• Over the past five years, roughly eight out of 10 U.S. stock managers—both those running mutual funds and those overseeing institutional accounts—lagged behind their benchmark index, even before subtracting the fees that they charge, according to a July 2016 report from S&P Dow Jones Indices.
  • A 2016 Federal Reserve study found that 46% of Americans either couldn’t cover a $400 financial emergency or, to do so, they would have to borrow or sell something.
  • According to the Employee Benefit Research Institute’s 2016 Retirement Confidence Survey, 43% of workers age 55 and older reported having savings of less than $50,000. This figure excludes the value of their home, Social Security and any defined benefit pension plan.
  • Phoenix Marketing International calculates that 5.4% of U.S. households had $1 million or more in investable assets as of 2015. Maryland, Connecticut, Hawaii and New Jersey had the highest concentration of millionaire households, at more than 7%, while Mississippi was at the bottom of the table, with less than 4%.

Happiness Research: Five Takeaways

How should we spend our time and money? This is a question we all wrestle with—and which I tackle in my new book. Indeed, it’s an issue that’s become an increasing preoccupation for me as I’ve grown older. Partly, that’s because time is shorter and hence seems more precious. Partly, it’s because money is less of an issue and hence I have more choice.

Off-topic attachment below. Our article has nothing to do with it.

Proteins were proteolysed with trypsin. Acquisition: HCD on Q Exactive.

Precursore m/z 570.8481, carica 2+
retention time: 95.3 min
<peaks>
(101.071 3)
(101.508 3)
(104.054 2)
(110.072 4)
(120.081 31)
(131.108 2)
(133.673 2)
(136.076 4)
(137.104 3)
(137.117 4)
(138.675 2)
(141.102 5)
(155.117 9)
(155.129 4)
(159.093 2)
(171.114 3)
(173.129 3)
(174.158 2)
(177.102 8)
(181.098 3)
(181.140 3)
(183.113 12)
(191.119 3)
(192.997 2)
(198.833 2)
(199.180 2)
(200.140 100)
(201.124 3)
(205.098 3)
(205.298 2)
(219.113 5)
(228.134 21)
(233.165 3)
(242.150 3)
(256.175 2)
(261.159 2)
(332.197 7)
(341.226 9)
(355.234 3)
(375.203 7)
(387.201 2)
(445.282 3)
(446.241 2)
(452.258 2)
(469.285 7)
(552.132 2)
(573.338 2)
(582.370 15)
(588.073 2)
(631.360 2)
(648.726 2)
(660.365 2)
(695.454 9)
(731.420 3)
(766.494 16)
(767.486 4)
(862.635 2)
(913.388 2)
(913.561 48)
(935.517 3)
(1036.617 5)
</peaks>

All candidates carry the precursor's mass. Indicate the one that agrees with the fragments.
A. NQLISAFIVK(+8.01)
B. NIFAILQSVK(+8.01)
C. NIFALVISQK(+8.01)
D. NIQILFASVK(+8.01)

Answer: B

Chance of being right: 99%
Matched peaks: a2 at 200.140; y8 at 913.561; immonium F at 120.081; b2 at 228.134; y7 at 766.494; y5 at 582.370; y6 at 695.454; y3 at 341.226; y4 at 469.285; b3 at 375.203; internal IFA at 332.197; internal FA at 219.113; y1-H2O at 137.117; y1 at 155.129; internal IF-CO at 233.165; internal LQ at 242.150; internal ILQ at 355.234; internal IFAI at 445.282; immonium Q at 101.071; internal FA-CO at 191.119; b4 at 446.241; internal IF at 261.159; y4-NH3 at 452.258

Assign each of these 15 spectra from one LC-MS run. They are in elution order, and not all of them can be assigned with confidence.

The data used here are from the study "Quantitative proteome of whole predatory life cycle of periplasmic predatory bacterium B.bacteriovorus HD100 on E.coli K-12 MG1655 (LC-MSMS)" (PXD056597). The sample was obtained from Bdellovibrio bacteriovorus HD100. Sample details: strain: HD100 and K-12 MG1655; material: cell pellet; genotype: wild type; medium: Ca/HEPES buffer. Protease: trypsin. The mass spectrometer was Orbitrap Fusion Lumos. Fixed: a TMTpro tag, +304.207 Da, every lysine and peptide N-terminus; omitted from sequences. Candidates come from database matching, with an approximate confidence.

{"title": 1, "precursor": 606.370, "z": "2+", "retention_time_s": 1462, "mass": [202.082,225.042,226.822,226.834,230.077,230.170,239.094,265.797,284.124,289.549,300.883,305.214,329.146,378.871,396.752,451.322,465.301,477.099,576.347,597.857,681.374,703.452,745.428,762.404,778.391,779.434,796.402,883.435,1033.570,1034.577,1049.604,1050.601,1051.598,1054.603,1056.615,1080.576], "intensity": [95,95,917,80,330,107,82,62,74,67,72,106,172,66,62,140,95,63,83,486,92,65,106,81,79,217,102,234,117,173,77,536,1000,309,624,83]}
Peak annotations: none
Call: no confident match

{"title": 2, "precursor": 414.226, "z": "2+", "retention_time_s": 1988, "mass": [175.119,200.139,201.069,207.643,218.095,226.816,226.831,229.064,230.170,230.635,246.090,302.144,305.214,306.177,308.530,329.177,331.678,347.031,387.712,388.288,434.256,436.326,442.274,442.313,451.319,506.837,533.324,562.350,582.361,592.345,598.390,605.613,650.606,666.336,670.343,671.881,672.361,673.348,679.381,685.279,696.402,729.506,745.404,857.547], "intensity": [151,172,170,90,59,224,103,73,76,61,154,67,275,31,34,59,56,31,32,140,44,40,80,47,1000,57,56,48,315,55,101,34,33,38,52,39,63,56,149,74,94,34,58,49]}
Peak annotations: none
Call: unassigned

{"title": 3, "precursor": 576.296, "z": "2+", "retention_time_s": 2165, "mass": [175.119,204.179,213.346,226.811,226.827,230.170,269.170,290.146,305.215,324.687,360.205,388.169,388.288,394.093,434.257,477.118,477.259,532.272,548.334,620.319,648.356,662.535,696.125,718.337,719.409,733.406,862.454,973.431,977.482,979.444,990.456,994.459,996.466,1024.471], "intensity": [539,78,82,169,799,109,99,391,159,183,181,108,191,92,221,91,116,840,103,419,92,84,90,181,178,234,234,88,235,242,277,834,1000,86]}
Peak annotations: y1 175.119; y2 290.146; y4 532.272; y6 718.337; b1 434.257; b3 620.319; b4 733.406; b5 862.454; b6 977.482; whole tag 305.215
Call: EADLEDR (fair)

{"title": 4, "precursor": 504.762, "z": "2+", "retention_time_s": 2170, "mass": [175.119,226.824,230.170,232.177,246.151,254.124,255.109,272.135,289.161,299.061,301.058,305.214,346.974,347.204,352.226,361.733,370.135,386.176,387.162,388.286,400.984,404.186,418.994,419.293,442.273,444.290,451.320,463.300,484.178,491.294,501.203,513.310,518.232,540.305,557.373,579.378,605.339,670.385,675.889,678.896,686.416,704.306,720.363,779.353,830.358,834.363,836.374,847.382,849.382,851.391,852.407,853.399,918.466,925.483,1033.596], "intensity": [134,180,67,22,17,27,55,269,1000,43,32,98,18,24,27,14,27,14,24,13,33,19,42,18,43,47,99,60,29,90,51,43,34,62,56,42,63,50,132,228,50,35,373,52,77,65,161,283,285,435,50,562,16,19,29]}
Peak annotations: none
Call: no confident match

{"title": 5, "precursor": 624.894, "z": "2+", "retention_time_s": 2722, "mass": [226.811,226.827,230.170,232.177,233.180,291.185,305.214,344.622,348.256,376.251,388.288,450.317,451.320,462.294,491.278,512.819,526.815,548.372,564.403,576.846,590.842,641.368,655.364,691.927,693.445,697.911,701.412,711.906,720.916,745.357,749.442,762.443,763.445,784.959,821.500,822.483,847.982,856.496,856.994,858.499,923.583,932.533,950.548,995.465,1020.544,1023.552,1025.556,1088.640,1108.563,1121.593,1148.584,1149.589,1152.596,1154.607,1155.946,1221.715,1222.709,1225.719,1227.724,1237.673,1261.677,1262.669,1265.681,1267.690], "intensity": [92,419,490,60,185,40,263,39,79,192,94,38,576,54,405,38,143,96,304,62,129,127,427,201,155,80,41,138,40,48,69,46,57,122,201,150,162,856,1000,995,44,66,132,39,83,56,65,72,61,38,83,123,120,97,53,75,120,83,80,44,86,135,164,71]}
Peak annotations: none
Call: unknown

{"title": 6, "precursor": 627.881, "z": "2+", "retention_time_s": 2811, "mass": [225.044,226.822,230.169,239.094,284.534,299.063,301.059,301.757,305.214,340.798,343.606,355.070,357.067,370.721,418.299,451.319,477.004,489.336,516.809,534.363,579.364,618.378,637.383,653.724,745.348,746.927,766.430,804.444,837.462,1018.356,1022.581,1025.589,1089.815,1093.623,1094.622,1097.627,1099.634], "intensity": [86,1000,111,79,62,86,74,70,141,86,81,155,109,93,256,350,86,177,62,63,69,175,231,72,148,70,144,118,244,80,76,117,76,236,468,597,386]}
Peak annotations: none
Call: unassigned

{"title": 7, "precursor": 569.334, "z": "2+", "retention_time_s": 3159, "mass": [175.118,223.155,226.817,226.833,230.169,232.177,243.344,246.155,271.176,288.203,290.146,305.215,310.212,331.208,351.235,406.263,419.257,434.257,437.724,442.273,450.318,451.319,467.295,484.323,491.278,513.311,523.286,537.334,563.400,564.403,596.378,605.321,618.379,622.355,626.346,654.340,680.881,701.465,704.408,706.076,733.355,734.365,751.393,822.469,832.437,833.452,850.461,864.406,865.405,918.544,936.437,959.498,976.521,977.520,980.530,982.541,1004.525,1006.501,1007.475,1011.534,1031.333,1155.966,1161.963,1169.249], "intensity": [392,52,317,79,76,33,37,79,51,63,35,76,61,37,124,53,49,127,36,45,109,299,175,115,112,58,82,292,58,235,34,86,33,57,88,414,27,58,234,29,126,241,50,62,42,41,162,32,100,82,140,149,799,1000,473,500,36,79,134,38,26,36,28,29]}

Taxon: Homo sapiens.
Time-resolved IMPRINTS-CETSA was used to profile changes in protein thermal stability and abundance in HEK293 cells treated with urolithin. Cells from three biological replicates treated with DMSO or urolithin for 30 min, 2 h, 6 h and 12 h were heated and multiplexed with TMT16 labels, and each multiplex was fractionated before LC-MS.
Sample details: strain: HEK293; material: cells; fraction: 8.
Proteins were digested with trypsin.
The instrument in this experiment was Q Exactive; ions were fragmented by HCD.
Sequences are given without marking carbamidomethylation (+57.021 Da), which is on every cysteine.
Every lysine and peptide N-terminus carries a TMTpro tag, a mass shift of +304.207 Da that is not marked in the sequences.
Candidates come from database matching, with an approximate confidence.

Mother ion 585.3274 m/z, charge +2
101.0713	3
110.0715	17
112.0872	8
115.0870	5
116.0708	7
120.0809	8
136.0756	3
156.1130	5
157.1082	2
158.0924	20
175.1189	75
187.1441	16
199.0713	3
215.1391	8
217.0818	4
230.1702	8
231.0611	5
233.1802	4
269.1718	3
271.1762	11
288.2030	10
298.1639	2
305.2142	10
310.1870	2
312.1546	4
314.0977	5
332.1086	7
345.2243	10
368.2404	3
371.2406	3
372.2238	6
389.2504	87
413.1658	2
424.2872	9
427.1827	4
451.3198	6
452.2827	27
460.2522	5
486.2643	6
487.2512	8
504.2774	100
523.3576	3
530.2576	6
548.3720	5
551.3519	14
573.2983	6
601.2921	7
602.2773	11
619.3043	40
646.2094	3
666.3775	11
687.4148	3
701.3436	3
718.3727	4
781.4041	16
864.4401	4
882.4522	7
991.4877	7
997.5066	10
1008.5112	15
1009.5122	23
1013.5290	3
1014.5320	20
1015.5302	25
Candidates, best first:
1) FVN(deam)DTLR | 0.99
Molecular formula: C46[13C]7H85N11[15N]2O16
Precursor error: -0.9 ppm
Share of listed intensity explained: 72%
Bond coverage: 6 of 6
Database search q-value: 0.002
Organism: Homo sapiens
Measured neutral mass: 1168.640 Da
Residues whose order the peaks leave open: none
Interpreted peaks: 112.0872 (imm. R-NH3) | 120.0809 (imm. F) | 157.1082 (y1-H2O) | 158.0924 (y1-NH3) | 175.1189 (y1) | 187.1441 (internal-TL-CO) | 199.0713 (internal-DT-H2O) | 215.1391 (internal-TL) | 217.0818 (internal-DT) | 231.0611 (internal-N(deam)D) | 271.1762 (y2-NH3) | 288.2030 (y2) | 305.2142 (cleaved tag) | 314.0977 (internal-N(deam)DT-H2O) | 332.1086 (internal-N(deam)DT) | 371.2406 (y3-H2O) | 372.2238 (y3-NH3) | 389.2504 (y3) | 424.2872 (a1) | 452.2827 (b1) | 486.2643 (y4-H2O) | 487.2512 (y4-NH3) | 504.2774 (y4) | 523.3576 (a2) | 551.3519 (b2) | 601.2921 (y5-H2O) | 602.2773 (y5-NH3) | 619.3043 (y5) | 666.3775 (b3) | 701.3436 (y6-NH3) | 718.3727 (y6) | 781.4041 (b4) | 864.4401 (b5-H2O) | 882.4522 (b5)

In all this, my thinking has been heavily influenced by academic studies. Here are five insights that have been highlighted by the research—and what they’ve meant for me:

1. When surveyed, those with higher incomes are more likely to say they’re happy, and yet research has also found that day-to-day happiness is no greater among those with high incomes. What explains this contradiction? It could be a so-called focusing illusion: When asked about satisfaction with their life, higher-income folks may contemplate their financial good fortune—and that prompts them to say they’re happy.